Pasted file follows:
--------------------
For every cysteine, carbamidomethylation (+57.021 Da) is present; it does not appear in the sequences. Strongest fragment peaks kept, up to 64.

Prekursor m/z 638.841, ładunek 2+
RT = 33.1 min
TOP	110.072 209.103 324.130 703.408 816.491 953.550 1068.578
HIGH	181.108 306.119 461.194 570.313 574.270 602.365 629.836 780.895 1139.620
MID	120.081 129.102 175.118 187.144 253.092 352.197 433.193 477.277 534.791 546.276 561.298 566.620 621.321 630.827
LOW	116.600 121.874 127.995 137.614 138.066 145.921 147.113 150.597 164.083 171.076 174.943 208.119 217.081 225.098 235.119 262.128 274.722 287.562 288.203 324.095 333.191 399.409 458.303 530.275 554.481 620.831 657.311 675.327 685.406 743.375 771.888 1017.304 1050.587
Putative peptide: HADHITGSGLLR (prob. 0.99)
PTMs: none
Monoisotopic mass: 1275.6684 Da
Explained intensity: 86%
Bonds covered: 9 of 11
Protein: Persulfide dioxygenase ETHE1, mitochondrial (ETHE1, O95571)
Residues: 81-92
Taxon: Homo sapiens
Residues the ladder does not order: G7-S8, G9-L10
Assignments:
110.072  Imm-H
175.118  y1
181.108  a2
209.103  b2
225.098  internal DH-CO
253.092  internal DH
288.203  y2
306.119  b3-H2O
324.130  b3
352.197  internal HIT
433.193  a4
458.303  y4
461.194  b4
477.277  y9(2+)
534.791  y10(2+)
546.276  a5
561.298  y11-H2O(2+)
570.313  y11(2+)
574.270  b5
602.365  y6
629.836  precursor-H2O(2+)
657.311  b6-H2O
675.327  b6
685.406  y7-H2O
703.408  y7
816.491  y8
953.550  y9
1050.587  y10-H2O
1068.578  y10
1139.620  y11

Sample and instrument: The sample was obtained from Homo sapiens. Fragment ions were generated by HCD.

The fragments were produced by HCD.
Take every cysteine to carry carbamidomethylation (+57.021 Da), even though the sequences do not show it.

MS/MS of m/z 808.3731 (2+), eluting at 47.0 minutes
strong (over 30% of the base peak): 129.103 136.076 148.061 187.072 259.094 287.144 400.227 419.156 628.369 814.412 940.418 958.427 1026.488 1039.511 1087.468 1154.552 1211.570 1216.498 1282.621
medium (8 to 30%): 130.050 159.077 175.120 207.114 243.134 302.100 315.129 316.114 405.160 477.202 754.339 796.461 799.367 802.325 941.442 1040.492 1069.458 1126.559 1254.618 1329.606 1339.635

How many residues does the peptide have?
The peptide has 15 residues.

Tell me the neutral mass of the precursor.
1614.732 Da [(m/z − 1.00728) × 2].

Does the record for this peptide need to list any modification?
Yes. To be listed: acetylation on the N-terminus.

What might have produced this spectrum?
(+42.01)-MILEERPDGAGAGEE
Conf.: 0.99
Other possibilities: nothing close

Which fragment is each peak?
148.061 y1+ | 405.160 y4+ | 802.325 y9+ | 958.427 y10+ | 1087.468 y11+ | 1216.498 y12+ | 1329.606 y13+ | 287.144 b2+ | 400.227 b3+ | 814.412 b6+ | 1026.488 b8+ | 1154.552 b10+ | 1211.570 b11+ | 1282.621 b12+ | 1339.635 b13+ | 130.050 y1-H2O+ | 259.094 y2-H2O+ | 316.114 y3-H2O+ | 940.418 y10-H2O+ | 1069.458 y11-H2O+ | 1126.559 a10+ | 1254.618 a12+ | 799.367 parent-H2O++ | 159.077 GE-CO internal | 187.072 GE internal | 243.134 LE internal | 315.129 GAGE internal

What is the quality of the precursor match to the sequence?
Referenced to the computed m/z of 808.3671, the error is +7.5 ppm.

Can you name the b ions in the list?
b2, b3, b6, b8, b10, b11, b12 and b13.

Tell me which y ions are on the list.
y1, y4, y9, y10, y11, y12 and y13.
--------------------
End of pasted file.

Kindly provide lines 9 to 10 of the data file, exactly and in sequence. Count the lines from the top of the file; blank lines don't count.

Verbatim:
PTMs: none
Monoisotopic mass: 1275.6684 Da